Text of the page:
Sep. 19 - "The new phone books are here! The new phone books are here!"

Most Americans recall these words as one of many signature lines from Steve Martin's masterpiece, The Jerk.

I remember it as the excited outburst of my best friend Phil Simon's father one morning in the autumn of 1973. We were eight years old, Phil and I, and his family had only recently moved to the area—the area being Port Washington, Long Island. We had become fast friends and seemed to have everything in common: we both liked burning things, we preferred Veronica to Betty, we liked to throw rocks at trees and pop wheelies on our bikes, and we both had crazy blond hair that would submit to no comb.

Phil's father was this incredibly interesting guy, I thought, because you could see him on television. He did a famous Lifesavers ad. I didn't think anything could be cooler than having a dad who was on television. Mine just went into the city, did things in a building, and came home. You never saw him on TV. But Mr. Simon—well, there he was.

Anyway, one day as Phil and I were burning leaves or GI Joe's or something in the backyard, there was a sudden whooping and hollering from the front yard. Mr. Simon came barrelling around the house, waving a big thick book in the air over his head.

"The new phone book's here," he cried with delight, "and we're in it!"

He plopped the book down on the patio boards and flipped through it urgently, breathlessly reading the names at the tops of the pages: "Rosenburg... Rodman... Salter... Sedgewick... Sherman... Silvers... here we go, here we go..."

Mesmerized, Phil and I followed his finger as it moved down the page.

"Ha!" he finally exclaimed, "Simon! Right there! Look at that! There we are!" He was so excited he picked the book up and ran into the house, calling gleefully for his wife. Phil and I were very impressed.

"He's on TV and the phone book!" I exclaimed appreciatively.

Phil milked my admiration. "Yeah," he shrugged, "Dad's pretty famous."

That evening I told my own father, with perhaps a touch of envy, that Phil Simon's father was on TV and in the phone book.

My father hardly looked up at me from his paper. "Everyone's in the phone book," he said. Anticipating my next question he quickly added, "Everyone with a phone."

A book that had everyone's name in it! How cool was that? Some day I'd have a phone, and then I'd be in a book, too! A book that anyone could look in and see my name. I'd be famous!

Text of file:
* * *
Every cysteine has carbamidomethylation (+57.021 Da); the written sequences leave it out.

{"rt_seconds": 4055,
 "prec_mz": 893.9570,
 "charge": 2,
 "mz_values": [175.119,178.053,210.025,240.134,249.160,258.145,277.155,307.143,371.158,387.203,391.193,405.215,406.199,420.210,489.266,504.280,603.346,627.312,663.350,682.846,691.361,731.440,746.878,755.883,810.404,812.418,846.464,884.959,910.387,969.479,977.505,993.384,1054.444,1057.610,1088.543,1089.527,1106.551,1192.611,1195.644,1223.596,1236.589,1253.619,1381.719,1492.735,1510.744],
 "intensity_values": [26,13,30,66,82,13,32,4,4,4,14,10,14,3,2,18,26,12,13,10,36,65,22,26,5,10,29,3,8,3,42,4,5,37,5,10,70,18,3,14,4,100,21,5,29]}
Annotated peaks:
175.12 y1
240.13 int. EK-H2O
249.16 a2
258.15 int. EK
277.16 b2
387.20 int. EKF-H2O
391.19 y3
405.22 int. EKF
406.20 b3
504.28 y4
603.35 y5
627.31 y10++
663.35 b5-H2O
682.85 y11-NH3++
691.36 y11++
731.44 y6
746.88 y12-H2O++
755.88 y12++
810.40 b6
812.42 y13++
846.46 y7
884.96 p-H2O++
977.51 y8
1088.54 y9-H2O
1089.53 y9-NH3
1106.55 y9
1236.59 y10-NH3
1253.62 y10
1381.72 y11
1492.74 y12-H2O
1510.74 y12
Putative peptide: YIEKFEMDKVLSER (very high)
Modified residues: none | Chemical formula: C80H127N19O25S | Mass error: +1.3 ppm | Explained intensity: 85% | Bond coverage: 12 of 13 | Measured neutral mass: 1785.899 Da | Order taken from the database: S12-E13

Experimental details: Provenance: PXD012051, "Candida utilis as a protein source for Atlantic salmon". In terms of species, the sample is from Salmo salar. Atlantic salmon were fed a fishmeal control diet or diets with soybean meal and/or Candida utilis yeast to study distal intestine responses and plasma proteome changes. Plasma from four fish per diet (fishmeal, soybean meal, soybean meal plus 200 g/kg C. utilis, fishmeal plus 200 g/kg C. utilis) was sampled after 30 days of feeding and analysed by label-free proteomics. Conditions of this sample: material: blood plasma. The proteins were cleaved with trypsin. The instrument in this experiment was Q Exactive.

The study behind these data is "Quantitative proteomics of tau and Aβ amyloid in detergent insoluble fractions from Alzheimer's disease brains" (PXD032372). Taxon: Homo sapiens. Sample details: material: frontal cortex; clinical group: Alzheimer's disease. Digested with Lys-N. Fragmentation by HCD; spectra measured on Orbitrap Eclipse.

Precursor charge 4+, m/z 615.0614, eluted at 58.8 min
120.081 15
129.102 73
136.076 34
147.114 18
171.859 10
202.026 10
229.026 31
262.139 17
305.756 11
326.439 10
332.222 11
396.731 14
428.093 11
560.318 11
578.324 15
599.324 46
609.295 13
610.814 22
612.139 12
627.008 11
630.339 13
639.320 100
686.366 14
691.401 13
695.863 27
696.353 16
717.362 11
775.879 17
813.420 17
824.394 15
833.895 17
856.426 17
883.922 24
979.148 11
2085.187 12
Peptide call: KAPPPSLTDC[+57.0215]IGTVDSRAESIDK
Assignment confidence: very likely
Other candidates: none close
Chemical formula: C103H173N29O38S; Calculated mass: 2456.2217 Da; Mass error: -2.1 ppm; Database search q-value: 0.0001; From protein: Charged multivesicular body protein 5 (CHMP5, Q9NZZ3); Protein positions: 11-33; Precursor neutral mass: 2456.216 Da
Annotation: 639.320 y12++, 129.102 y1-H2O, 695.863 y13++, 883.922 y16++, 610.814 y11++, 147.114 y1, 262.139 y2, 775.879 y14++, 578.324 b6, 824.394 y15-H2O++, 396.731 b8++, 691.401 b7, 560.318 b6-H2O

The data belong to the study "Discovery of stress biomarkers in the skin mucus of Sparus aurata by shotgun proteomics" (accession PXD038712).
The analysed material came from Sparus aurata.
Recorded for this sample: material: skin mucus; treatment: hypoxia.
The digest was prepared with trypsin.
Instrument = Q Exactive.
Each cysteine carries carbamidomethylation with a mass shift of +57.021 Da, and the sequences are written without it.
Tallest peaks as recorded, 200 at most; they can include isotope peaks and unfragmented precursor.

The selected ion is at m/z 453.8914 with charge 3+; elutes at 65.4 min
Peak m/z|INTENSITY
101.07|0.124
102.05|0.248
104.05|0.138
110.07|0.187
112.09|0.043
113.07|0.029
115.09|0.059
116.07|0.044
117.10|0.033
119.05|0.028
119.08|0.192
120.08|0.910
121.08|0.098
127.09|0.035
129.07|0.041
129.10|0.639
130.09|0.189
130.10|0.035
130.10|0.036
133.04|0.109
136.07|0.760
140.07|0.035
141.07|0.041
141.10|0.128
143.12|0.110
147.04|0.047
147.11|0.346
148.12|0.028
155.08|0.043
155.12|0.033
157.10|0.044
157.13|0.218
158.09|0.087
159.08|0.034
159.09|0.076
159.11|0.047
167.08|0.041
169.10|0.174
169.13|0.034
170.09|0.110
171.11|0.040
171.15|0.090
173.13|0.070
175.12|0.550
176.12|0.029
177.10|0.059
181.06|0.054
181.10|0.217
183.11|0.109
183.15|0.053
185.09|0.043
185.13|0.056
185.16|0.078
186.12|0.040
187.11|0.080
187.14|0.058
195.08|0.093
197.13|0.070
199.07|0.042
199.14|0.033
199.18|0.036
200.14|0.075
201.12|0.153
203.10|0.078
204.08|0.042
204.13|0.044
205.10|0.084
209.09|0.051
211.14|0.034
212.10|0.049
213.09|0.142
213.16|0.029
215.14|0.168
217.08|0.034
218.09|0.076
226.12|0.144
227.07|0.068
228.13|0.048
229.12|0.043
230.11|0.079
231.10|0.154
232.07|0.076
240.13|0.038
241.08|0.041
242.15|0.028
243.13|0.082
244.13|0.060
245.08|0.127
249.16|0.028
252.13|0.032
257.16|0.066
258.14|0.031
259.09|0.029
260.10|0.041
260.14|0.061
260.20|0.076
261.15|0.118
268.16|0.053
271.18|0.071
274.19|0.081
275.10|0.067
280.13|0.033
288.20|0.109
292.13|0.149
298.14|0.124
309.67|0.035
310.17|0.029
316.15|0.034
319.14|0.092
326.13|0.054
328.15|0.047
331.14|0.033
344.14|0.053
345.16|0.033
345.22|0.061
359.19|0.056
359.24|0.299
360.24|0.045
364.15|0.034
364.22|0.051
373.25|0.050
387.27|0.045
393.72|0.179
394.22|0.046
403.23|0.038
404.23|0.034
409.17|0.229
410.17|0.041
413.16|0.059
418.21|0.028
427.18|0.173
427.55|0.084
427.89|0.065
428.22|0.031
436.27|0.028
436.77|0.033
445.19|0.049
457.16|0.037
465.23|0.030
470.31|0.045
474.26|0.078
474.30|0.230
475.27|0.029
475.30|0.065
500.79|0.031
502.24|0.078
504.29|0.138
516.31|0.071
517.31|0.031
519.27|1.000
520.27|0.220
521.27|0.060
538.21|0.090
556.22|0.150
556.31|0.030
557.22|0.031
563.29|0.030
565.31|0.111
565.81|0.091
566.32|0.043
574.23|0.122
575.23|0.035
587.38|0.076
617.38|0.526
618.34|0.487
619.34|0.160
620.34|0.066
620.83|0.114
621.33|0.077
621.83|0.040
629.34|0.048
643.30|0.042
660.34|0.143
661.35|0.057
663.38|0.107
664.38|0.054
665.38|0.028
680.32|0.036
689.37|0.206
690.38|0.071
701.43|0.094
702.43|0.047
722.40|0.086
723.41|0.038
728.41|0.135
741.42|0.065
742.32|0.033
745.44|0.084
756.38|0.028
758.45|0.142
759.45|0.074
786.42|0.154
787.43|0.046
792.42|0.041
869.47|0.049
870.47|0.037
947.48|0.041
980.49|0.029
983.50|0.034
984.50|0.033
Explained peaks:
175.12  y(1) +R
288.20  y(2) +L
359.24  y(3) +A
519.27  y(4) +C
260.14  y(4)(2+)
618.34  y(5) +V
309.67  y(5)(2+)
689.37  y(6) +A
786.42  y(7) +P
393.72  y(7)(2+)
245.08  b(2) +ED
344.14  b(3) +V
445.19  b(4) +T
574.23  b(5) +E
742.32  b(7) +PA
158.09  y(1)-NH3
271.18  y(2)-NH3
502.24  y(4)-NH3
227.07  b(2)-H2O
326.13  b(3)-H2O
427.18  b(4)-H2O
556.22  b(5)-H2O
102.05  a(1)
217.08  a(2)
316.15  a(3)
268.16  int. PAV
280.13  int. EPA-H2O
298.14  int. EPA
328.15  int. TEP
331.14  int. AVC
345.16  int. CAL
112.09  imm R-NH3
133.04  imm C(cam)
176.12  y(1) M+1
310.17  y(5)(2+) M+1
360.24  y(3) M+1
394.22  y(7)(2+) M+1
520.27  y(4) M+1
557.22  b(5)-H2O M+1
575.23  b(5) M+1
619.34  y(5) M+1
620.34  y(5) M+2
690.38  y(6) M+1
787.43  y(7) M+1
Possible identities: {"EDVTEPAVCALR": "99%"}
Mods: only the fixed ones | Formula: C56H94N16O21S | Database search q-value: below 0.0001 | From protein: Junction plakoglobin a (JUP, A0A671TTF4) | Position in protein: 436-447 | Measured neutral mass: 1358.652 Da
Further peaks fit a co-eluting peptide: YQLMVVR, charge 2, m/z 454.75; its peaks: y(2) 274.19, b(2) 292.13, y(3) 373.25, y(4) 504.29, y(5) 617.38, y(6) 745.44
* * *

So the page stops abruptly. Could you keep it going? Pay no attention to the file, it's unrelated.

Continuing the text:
That's interesting, Moron, you're probably saying. But what does it have to do with anything?

The new Copenhagen phonebook came out today and I'm not in it. Neither is Trine. And it brought back all the resentment I felt when we first moved here and the Smoking Man told me I couldn't have a key to the sauna because I didn't exist.

I guess I still don't.

But I tell you, the day I see my name in the Copenhagen white pages is going to be a red-letter day in this household!

Bewitched, Bothered, and Burned

Giles Corey was accused of witchcraft in 1692. This put him in a difficult spot. If he pleaded guilty, he'd be burned alive at the stake. If he pleaded not guilty, he'd have to take a lie-detector test.

The state-of-the-art lie detector of 1692 wasn't any less accurate than today's models, but it was significantly rougher on its subjects. It was called "dunking." The tightly bound subject would be dunked repeatedly into a pond or lake until the truth emerged.

One of the primary symptoms of demonic possession was immunity to water, so those who survived the process were rewarded with a warm, dry burning at the stake. Those who drowned, on the other hand, were clearly innocent and received a favorable ruling.

Giles Corey wasn't eager to be burned at the stake, but he wasn't keen on posthumous vindication, either. A plea of guilty meant the stake; a plea of not-guilty meant drowning (or the stake, depending on the results of the lie-detector test). Mr. Corey therefore did what any reasonable person might have done: he claimed his Fifth Amendment rights under the Constitution and said nothing.

This was a foolish and costly blunder, as the Constitution had not yet been invented.

Baffled by the accused's refusal to enter a plea, the court pressed him for an answer. Literally. On this very date in 1692, Giles Corey became the first, last, and only American ever to have been pressed to death by his own government.

56 years ago today, the U.S. conducted its first underground nuclear test in the Nevada desert. This caused a major disturbance in the natural order of the fragile desert eco-system, ultimately resulting in Las Vegas.

Sunday is the last day of summer.

Birthdays and Holidays

The 19th is the birthday of Alison Sweeny (1976), Joan Lunden (1950), Leslie "Twiggy" Lawson (1949), Jeremy Irons (1948), "Mama" Cass Elliott (1943), Paul Williams (1940), and William Golding (1911).

Those born on September 20 include Sophia Loren (1934), Dr. Joyce Brothers (1928), Arnold "Red" Auerbach" (1917), Ferdinand "Jelly Roll" Morton (1890), and Upton Sinclair (1878).

September 21 birthdays include Ricki Lake (1968), Rob Morrow (1962), Bill Murray (1950), Stephen King (1947), Larry Hagman (1931), and H.G. Wells (1866).

The 19th is Liberation Day in Luxembourg and Independence Day in St. Kitts and Nevis.

September 21 is Independence Day in Armenia and Belize and "International Day of Peace" at the United Nations.

Enjoy the last summer weekend of 2003. (And those of you in the southern hemispher, you know. . . whatever.)

2003, The Moron's Almanac™

[close window]
[Daily Briefing Archive]